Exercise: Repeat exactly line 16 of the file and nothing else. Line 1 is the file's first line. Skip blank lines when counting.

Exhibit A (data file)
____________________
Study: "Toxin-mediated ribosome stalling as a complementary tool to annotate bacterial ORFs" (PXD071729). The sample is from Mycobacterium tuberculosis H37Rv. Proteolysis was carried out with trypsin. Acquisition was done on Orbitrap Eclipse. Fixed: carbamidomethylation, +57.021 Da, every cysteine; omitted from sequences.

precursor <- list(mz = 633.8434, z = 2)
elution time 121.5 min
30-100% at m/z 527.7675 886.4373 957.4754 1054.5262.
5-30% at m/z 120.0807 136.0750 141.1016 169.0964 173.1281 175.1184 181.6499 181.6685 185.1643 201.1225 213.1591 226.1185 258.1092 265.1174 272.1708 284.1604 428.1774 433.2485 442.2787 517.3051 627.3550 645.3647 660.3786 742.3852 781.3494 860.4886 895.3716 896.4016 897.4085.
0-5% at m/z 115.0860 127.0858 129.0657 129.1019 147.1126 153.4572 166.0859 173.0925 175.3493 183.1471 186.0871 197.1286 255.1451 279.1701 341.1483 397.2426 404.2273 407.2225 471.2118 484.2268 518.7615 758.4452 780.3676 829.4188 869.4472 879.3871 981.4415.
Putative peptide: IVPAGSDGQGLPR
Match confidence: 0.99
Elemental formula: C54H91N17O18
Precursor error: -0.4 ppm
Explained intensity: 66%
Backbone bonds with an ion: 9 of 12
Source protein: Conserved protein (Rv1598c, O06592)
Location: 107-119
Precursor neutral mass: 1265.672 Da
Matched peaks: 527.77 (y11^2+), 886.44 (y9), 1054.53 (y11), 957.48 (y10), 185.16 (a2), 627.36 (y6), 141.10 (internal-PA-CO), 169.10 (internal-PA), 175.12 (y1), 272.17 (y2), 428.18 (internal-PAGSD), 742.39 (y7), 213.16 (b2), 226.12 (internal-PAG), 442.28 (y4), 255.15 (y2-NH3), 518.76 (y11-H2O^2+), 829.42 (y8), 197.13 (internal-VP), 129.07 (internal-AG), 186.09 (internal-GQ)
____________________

Matched peaks: 527.77 (y11^2+), 886.44 (y9), 1054.53 (y11), 957.48 (y10), 185.16 (a2), 627.36 (y6), 141.10 (internal-PA-CO), 169.10 (internal-PA), 175.12 (y1), 272.17 (y2), 428.18 (internal-PAGSD), 742.39 (y7), 213.16 (b2), 226.12 (internal-PAG), 442.28 (y4), 255.15 (y2-NH3), 518.76 (y11-H2O^2+), 829.42 (y8), 197.13 (internal-VP), 129.07 (internal-AG), 186.09 (internal-GQ)